If To Be Proscenia, 2012; colored pencil on paper with linen tape and metal pins, 30 x 40 in.
One of the pleasures in walking around Chelsea, popping in and out of galleries, is discovering work that is new to me. On my most recent visit I was introduced to the work of Mark Fox, in a show titled MFKPMQ, at Robert Miller Gallery. I have to say that I don't think I've ever seen a show which has elicited a wider range of reactions from me, from absolute love to strong dislike; this is a very interesting artist. Most of the work was on paper or made of paper, and the piece above was a marvel. Finely drawn colored lines make rectangles; they attach to one another and float a little off the wall, making another space of complex shadows.
If To Be Proscenia detail
The piece seems almost unbelievable, magical, line made into form and into light. There is tremendous charm in it too, a lyrical brightness that's so appealing.
SOB (large), 2010; colored pencil on paper with archival tape, 30 1/2 x 53 in.
This is another piece similar to Proscenia, with colored lines breaking free of their confinement on paper and floating as if blown by wind across the wall.
Sluggo #1, 2013; oil on paper with archival tape, 39 x 45 in.
In another approach to a paper work hanging a little off the wall, Fox paints small rounded shapes that spill outwards, ending in an irregular edge, giving a sense of an ever-expanding life force. Beautiful.
Juggler of the Big Idears, 2013; acrylic, ink, watercolor, marker, color pencil on paper with PVA glue, bronze, wood, Styrofoam, 87 x 70 x 19 in.
But then there is this heavy heavy piece of sculpture (though made mostly of paper) in a room of gold wallpaper. There's nothing about it that I like except for the humorous title. A show like this makes me think about taste as an issue, my own of course: can I tease out why I like or don't like certain art works? It's difficult to do. I could say I don't like this because of its large size, but there are many large works that I love; is it the presentation which seems ponderous in a gold-papered room? perhaps; is it simply that the form and color don't mesh for me? or that the clown shoe seems just off putting? Or I could admit that I have no way into it; it blocks my understanding and my aesthetic joy.
Nothing Discernable, 2013; ink, acrylic, watercolor, marker, and pencil on paper; 22 3/4 x 28 7/8 in.
Back to work I loved in the show: drawings, developed from random drops on paper, become all-over subtle layerings of marks, evoking a gentle chaos as of objects floating in mist.
Silver Pools, 2012; ink and acrylic enamel on paper, 50 x 38 in.
Or in Silver Pools, busily multiplying forms, hovering in light. The touch in these works is assured, yet sensitive, attentive to every nuance of dark and light.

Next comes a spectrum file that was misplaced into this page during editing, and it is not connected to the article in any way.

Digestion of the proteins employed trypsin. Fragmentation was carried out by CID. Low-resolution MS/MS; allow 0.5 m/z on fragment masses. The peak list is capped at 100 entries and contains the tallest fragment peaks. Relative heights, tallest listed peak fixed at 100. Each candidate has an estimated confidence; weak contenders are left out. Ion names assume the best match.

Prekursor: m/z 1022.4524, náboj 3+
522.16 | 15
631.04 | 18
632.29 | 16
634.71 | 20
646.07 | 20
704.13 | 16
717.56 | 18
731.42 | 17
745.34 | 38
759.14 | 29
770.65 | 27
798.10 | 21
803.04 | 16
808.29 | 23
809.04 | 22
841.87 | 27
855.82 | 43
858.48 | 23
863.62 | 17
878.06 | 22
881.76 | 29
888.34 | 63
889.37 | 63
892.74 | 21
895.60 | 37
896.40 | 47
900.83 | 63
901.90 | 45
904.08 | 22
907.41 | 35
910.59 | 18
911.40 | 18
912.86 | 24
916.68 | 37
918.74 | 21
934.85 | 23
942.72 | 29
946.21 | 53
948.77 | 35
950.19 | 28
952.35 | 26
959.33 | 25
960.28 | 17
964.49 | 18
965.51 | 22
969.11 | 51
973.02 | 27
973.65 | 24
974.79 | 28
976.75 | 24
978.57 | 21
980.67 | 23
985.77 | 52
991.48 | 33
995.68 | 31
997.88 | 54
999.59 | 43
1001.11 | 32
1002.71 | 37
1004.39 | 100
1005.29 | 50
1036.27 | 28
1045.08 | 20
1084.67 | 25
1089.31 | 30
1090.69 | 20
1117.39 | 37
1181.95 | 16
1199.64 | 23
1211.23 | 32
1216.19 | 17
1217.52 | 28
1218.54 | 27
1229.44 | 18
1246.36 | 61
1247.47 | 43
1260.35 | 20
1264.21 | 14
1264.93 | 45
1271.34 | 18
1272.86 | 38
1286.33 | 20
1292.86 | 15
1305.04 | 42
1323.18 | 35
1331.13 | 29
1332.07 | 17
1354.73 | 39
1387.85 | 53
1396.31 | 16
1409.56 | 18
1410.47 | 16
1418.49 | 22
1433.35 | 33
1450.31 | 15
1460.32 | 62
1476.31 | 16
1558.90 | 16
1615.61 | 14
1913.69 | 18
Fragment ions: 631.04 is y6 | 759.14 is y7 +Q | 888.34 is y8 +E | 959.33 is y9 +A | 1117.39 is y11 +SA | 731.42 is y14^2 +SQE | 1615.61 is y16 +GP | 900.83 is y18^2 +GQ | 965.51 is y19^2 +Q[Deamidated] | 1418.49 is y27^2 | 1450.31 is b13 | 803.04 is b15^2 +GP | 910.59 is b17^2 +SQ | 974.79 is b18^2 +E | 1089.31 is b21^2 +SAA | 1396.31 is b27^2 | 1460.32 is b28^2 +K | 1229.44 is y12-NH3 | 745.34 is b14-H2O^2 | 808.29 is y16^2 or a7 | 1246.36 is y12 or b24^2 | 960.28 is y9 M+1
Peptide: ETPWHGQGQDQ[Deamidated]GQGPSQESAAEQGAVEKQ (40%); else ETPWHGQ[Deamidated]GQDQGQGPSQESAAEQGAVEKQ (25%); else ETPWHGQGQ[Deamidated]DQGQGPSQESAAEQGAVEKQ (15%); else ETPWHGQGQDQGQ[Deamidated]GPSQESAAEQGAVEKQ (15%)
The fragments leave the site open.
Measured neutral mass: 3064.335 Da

Jan 1, 2013; ink, acrylic, watercolor, marker, and pencil on paper; 22 3/4 x 28 7/8 in.
I came to look at other drawings that I didn't like at all; too much going on, with a mix of abstraction, imagery, and text that I found uncomfortable. I took a photo of this drawing in the gallery as one that I didn't like, but now, when I look at it in a smaller size on my screen, it looks wonderful to me, full of a controlled energy. So again...to try to understand my responses: I think that seeing it in a small size has allowed me to see the overall form, the sweep of marks, the balance of full and empty, that now look very satisfying to me.
Diptych, 2010; polished stainless steel, ca. 96 x 96 in.
image courtesy Robert Miller Gallery
Fox makes site-specific steel curtains made up of words. Maybe it's that I've seen a lot of contemporary art using text, some interesting and some not, but this work leaves me completely cold. There's nothing in it that made me want to look more closely, not the form of the calligraphy, not the materials, and not the occasional word that pops out at me.
Confused History of Bad Drawing, 2013; acrylic, ink, watercolor, colored pencil, and gold leaf on paper with foam and metal saw horse; dimensions variable, ca. 108 x 68 x 61 in.
I felt very ambivalent towards this piece, and my feelings about it keep shifting. As in all Fox's work, it is very finely crafted, here of tubes of painted paper. It is an exploded creature, rising from clean metal legs into a frenzy of color and rounded lines. At one moment I love it, then my architectonic sensibility––more comfortable with simpler compositions of horizontal and vertical and clearly receding planes; an example is my loving early Renaissance painting and hating the Baroque––takes over and I think it's just too too much. I learned in an interview with Fox that he had worked in puppetry for many years and it seems that the live spirit of that art is still very much with his current work.
Excited by Drawing, 2013; ink, watercolor, marker, oil, acrylic, colored pencil, crayon, and graphite on paper, found level; 41 1/2 24 x 14 in.
Snare, 2013; ink, watercolor, colored pencil, and acrylic on paper with wire; 19 1/2 x 21 x 15 1/2 in.
These two small sculptures are in the "I love it" category: their simplicity and whimsy are wonderful. A frivolous line of cones rises, curving, above an object that insists on being straight; a bent arm of color dangles a pom-pom of black and white lines of paper. They are closer in sensibility to Confused History than to Sluggo, but I can see that the same artist made them all, even the Juggler of Big Idears. I admire that Mark Fox has an abundance of different ideas, even if it leaves a viewer such as myself saying "this is beautiful, this is awful". Then I think of myself and my various endeavors and know that they can elicit the same responses from love to hate. As artists we have to move forward, no matter the responses from the outside world.